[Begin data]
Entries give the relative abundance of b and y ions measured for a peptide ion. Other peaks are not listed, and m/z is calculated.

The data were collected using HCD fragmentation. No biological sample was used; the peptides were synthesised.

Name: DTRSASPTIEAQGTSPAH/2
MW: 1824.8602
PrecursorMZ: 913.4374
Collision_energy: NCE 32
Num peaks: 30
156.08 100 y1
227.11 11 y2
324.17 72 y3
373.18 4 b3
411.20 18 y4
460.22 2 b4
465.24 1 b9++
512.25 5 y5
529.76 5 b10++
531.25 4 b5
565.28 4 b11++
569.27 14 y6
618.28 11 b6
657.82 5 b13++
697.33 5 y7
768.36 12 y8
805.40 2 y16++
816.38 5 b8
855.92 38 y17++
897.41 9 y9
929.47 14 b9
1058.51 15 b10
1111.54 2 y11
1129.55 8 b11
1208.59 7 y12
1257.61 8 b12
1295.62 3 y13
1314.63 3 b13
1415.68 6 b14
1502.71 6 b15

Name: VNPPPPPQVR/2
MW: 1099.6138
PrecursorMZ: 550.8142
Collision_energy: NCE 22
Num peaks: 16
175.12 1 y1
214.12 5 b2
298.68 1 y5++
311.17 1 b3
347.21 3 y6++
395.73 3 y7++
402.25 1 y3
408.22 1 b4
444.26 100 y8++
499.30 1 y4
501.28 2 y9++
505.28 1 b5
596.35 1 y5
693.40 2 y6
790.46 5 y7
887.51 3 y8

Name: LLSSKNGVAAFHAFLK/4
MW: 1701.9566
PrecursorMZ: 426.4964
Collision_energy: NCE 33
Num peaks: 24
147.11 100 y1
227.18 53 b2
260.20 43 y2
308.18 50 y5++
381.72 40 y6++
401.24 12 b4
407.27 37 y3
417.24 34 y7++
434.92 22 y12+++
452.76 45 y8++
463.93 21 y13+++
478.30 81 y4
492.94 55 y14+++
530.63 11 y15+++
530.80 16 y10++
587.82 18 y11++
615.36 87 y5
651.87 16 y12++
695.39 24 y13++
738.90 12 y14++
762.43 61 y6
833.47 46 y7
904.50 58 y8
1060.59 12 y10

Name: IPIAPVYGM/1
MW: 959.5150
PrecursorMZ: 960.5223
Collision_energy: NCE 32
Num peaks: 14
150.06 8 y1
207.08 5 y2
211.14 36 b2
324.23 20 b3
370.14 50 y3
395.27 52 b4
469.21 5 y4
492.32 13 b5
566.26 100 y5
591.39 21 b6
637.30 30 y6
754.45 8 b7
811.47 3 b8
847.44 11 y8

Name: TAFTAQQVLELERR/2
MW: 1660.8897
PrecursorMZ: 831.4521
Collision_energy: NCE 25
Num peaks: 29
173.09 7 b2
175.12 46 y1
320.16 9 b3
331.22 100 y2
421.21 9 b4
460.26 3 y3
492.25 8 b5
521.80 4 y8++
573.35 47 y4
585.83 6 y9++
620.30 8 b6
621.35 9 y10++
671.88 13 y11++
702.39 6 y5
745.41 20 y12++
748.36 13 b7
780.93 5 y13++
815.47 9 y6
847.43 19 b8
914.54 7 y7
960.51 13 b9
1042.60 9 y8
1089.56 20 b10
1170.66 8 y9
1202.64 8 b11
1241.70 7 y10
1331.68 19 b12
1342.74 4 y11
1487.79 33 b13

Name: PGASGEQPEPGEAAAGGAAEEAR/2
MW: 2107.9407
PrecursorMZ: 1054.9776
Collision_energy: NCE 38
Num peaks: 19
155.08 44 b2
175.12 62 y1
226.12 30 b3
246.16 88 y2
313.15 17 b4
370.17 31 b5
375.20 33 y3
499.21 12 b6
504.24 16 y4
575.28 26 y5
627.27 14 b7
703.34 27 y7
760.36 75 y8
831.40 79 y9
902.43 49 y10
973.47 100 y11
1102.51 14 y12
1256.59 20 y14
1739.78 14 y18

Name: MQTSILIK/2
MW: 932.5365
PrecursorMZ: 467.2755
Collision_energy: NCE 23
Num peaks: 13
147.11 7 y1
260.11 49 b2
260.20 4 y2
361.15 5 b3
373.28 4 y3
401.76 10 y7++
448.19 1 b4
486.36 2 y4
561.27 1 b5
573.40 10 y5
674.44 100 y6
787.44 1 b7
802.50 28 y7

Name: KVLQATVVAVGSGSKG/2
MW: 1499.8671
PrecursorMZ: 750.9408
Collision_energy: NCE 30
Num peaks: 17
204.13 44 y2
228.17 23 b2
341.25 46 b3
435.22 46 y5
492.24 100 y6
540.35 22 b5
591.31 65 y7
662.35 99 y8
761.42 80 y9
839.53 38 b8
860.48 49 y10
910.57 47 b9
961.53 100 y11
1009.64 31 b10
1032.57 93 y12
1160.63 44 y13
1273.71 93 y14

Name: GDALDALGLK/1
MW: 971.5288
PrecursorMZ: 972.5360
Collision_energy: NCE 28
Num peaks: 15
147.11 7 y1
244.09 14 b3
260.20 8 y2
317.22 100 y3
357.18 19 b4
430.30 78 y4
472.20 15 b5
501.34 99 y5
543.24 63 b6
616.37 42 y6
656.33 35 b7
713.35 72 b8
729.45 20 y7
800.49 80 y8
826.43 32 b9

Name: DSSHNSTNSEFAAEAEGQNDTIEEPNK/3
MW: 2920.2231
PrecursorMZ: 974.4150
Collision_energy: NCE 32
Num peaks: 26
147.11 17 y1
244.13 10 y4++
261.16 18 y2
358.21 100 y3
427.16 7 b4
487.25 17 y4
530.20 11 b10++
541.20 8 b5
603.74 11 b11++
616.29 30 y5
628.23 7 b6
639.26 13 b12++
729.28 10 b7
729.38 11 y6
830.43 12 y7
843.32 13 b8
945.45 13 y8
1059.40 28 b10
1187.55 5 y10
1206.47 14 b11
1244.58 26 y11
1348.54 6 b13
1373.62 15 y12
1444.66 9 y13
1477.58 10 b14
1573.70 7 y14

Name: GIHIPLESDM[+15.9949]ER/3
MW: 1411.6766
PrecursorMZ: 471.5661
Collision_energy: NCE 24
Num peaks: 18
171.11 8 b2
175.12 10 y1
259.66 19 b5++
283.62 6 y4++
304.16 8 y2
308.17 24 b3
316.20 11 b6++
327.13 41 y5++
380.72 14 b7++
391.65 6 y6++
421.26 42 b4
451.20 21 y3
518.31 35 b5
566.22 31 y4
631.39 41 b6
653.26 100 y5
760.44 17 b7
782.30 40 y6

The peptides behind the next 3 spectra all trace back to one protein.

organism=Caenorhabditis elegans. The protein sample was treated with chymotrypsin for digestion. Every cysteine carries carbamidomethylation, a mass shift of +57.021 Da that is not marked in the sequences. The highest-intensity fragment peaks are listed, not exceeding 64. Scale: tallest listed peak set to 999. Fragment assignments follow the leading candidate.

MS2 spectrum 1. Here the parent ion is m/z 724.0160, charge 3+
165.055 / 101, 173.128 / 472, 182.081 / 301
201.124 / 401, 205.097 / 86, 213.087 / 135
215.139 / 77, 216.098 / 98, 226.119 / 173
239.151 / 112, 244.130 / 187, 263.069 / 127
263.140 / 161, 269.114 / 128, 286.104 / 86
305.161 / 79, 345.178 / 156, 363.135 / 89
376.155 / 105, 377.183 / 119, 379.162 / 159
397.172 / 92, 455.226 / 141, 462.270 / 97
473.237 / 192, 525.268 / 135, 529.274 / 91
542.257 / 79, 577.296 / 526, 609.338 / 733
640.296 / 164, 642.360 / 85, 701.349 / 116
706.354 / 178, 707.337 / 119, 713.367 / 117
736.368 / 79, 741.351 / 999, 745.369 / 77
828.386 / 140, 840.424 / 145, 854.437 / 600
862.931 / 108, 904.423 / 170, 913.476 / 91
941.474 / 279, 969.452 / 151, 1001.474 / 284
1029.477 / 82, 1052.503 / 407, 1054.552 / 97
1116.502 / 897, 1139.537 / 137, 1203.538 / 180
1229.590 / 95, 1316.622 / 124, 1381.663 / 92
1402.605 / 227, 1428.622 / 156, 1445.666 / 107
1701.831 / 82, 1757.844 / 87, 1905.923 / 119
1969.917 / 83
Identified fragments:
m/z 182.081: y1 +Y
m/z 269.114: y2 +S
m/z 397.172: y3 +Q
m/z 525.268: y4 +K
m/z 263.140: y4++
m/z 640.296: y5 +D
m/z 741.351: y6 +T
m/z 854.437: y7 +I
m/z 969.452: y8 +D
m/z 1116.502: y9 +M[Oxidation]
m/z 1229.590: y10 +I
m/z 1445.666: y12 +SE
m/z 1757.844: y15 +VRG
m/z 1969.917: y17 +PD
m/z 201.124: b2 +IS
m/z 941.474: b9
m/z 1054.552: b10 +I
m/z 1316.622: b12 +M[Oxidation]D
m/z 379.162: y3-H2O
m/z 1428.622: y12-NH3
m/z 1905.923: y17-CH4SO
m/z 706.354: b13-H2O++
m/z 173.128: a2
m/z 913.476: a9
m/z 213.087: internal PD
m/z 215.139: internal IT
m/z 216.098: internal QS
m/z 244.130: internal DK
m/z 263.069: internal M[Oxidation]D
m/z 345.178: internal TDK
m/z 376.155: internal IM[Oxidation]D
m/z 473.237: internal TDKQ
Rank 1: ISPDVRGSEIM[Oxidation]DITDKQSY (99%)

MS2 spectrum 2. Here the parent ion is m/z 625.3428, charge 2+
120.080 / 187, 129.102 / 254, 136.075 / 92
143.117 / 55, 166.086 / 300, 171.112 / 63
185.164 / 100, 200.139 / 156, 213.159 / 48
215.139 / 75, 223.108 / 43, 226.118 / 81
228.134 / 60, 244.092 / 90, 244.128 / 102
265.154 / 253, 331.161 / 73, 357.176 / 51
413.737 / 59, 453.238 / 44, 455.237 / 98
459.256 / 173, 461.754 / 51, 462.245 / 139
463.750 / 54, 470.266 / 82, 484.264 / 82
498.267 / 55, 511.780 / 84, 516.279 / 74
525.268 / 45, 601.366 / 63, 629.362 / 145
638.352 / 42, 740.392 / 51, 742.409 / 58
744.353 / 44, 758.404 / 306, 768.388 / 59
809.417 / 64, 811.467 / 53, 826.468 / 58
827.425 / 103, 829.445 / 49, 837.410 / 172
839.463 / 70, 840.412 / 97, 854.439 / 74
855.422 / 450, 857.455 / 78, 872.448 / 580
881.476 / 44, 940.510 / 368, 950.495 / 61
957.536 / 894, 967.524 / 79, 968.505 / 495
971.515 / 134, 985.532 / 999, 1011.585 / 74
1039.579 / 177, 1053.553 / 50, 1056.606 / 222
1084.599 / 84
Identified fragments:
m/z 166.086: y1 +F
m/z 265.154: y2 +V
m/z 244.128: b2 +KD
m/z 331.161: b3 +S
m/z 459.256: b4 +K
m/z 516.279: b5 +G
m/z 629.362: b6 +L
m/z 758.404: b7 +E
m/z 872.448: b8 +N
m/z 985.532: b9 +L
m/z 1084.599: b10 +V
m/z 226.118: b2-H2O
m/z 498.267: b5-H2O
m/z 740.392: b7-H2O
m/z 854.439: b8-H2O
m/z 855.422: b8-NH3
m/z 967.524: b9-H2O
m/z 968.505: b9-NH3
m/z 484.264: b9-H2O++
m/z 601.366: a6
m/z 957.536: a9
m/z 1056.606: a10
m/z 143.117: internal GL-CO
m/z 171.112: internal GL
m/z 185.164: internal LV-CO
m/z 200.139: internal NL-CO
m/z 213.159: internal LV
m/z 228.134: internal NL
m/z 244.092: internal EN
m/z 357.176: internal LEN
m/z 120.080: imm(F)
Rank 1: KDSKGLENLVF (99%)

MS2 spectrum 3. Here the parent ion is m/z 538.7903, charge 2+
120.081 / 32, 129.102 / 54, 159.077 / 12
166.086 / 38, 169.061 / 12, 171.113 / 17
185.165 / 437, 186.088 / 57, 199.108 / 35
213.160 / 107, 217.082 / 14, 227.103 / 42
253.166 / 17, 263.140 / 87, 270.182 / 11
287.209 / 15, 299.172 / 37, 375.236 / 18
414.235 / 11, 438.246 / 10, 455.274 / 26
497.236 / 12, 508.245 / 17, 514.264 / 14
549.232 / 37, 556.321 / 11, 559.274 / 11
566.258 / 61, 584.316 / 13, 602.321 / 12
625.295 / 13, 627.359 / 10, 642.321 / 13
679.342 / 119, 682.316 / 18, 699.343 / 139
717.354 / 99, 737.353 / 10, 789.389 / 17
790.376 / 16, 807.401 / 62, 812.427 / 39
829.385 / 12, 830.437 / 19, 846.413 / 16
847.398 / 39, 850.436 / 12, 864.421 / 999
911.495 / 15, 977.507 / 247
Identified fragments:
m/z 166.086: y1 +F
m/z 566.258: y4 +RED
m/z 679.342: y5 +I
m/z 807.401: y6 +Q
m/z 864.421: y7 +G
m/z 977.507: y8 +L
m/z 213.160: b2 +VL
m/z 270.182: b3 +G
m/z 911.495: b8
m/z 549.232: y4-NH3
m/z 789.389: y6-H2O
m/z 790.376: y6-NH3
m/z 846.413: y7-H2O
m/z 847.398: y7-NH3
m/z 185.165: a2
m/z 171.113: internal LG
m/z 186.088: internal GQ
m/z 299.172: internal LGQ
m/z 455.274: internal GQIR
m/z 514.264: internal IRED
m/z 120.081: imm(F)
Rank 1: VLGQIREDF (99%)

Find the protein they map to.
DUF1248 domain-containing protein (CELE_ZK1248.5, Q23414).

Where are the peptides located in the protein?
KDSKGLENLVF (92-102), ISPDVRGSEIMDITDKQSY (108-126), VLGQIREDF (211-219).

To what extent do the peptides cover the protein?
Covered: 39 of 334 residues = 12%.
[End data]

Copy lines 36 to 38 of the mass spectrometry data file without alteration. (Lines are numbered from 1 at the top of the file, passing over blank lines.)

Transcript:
1415.68 6 b14
1502.71 6 b15

Name: VNPPPPPQVR/2